Ahead of her speaking role at Future Food-Tech, San Francisco, we spoke to Rosie Wardle, Investment Associate at CPT Capital about what investors look for when investing in start-ups and the most exciting innovations in the food-tech industry.
Can you tell us more about CPT Capital’s focus and what you look for in a food-tech start-up?
CPT Capital invests in companies enabling a sustainable food system, and specifically alternative proteins. We’re one of the longest-standing dedicated investors in this space, and this focus is driven by our thesis that alternatives to animal protein are critical in order to feed the growing global population within planetary boundaries. We will consider for investment any start-up with a product or platform in this space, however three main categories we focus on are plant-based proteins, recombinant proteins, and cell culture, and we also invest in enabling technologies with potential applicability across these (3D printing, for example). Ultimately, across these categories, we look for companies and ideas with true potential revolutionise the way we produce protein.
What has been the most exciting or surprising investment so far in 2019? What innovations within food-tech are you most excited about?
2019 has been a huge year for food-tech! Fortunately, there have been many exciting and surprising investments coming our way. One I’d specifically call out is an Israel-based 3D printing company called Redefine Meat. Redefine are using proprietary 3D meat modelling, food formulations, and food printing technology to produce animal-free meat with the same appearance, texture and flavour of traditional meat. With the team’s impressive experience in digital printing, we see the company and their technology as a platform to develop and scale the next generation of meat alternatives. In my view, we will start to see an increasing number of companies looking at platform technologies with the potential to enable new products across the space. That’s exciting to me, as we need advancements in critical areas such as structuring and scaffolding for the alternative proteins to really hit the mainstream and to be able to look at more complex, whole muscle products such as steak and chicken breasts.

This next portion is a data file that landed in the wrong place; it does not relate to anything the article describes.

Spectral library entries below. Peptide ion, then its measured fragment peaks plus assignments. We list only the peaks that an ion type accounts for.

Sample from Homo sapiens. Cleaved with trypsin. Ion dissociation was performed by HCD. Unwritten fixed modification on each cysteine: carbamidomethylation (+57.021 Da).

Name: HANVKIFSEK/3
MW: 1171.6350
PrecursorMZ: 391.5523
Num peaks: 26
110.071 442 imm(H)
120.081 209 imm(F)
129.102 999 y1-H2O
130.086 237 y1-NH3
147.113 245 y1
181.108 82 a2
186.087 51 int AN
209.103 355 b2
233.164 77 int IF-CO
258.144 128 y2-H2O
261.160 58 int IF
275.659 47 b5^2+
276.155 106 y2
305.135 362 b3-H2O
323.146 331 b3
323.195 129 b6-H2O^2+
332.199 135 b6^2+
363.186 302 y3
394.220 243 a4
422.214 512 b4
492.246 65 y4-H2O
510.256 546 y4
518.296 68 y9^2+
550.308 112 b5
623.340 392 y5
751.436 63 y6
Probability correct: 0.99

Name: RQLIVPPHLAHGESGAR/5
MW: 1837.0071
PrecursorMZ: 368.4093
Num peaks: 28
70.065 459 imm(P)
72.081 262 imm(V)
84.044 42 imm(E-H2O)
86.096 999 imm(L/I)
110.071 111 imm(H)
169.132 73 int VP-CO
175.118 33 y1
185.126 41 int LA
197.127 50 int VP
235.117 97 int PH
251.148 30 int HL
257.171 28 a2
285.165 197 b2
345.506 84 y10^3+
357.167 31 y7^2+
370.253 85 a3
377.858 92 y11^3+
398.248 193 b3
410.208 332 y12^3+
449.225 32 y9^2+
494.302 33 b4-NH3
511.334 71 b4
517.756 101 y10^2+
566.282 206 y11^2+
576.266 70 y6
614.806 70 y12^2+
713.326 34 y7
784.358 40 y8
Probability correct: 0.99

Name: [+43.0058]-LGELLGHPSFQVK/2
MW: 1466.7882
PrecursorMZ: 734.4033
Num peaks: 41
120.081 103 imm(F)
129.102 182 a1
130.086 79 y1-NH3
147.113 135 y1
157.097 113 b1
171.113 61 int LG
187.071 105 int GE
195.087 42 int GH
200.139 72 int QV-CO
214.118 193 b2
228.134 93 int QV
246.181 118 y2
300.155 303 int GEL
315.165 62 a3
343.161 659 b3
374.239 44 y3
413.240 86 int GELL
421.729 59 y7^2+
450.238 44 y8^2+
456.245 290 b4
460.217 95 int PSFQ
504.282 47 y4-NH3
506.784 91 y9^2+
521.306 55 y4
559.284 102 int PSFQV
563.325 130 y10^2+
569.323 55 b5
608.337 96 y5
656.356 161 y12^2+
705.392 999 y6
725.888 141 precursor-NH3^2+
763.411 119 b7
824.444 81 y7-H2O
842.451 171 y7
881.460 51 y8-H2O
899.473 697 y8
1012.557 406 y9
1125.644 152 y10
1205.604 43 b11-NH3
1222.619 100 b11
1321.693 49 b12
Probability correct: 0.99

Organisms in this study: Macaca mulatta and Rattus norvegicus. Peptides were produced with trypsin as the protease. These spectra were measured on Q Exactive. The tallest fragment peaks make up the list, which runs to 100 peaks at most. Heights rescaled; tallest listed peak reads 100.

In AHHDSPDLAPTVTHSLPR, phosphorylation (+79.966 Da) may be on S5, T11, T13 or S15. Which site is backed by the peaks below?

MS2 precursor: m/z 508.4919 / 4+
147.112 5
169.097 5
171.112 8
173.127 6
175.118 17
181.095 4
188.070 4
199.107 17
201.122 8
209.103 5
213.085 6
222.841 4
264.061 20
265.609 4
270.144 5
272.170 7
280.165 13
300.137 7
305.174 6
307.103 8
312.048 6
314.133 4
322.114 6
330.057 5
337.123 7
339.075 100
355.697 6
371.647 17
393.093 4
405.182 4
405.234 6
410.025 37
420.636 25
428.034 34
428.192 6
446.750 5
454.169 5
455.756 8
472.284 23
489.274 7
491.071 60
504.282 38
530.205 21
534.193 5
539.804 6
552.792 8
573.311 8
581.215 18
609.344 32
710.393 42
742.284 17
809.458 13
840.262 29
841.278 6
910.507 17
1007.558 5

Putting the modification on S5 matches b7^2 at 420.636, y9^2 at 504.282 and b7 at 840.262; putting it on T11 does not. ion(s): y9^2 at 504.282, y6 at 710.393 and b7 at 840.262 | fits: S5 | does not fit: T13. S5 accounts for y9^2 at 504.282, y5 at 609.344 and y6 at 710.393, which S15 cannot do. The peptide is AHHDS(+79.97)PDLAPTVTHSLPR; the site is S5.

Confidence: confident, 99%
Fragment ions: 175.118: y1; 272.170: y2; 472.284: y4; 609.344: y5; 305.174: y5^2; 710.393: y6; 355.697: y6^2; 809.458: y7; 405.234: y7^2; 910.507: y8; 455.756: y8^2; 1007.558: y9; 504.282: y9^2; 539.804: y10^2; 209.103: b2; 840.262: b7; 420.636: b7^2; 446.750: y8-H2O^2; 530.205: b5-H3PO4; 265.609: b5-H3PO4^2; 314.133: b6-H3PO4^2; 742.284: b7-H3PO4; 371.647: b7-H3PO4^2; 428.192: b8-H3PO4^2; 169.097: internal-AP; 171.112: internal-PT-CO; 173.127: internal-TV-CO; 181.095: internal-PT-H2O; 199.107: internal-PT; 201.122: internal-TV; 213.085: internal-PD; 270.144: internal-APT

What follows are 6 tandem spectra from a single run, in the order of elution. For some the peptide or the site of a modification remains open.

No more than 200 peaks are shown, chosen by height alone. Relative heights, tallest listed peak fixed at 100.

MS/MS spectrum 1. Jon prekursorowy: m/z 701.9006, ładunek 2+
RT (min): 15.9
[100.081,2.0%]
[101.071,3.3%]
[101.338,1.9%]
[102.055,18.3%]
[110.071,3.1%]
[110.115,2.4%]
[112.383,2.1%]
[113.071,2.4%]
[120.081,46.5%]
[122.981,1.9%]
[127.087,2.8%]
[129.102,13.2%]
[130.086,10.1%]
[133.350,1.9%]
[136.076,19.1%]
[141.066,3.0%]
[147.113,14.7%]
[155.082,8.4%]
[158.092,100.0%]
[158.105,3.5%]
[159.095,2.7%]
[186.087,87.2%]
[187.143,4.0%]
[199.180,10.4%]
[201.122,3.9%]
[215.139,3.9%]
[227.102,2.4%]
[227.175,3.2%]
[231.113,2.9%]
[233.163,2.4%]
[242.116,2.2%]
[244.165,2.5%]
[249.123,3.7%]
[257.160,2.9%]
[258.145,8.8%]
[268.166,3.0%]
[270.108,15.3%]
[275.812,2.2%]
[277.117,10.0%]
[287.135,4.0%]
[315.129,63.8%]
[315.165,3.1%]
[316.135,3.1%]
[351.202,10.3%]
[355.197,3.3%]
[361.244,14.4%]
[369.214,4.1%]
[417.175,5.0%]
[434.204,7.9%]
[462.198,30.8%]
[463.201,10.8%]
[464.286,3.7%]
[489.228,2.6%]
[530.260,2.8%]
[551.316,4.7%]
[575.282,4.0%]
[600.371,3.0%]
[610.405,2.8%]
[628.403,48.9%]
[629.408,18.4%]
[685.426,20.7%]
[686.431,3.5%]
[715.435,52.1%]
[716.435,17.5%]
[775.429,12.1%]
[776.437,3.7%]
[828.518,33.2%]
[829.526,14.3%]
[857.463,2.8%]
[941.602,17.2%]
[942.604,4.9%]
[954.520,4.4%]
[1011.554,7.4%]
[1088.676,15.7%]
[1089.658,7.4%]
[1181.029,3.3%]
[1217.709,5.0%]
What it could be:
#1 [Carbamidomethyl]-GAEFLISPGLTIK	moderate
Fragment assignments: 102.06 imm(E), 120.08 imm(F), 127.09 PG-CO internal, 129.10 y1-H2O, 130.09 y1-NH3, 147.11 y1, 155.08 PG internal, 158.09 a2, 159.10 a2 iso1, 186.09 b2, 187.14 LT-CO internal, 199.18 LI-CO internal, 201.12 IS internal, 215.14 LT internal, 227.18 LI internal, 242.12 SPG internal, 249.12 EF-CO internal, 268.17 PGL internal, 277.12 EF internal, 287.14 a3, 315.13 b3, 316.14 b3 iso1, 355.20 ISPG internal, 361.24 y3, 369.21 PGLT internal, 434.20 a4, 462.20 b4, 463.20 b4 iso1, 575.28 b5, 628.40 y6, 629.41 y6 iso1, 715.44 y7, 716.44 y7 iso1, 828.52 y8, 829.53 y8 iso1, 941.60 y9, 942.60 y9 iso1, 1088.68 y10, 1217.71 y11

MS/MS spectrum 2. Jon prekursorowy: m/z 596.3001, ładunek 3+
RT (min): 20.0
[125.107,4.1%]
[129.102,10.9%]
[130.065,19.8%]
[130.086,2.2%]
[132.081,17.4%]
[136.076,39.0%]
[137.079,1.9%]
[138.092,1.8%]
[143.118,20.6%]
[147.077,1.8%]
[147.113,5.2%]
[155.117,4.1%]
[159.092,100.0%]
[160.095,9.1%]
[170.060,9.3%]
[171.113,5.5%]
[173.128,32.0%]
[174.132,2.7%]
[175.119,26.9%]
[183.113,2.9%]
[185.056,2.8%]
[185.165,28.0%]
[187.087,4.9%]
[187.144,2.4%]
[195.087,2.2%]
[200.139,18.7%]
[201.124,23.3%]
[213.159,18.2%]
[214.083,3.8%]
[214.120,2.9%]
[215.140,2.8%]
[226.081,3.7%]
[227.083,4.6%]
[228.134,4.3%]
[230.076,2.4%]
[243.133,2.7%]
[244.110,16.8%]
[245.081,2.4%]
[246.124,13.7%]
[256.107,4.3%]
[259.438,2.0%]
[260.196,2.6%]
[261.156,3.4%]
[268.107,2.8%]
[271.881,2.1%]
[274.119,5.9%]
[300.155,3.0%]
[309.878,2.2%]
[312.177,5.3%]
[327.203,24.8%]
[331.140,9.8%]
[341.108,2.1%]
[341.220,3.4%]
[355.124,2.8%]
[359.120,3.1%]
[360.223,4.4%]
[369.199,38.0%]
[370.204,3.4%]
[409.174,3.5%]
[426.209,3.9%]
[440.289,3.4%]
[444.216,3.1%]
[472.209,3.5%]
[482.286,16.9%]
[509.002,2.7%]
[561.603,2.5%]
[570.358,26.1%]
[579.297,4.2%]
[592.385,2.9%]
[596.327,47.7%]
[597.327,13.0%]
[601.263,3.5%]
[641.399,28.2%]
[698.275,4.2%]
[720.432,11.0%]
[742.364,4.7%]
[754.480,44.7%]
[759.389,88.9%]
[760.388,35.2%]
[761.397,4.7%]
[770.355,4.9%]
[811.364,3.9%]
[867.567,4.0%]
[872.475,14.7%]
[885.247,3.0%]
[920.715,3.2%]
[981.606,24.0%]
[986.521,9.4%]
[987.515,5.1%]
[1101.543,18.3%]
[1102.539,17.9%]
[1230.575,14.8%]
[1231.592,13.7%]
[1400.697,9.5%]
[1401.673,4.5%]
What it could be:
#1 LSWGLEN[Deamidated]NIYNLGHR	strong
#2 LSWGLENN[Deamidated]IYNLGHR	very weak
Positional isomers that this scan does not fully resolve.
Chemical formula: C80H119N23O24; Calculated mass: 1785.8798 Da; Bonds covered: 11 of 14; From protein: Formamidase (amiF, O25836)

What advice would you give to a start-up when seeking investment and looking for new partners?
Food-tech is becoming an increasingly high profile sector – but there is still so much white space, and in our view we’re only at the foothills of a significant shift in how we produce our protein and this means there is a very long way to go. For both of these reasons, it is critical for a start-up to find the right investor for their growth as a business, rather than taking the first or easiest money on the table. We have seen a surge of investment interest, but a start-up needs a value-add investor partner who will be able to provide them with the support they need over the long-term, outside of purely financial backing. In addition to picking the right investor partner, given the growing number of players in the space (both new start-ups and also established industry incumbents entering the market with their own products), differentiation and protectability of product and core technology are also key.
What will you be looking out for at Future Food-Tech San Francisco?
I’ll be looking out for passionate, dynamic founders with new approaches to solving the pain-points of our broken food system. I’m also looking forward to sharing ideas and insights with the delegates – it’s always a great group of leaders and innovators at the Future Food-Tech conferences!
Rosie will be a shark panellist at the Technology Showcase: Early-Mid Stage Technology Entrepreneurs Present 7 Minute Snapshots of their Solutions on Day 2 of Future Food-Tech, San Francisco.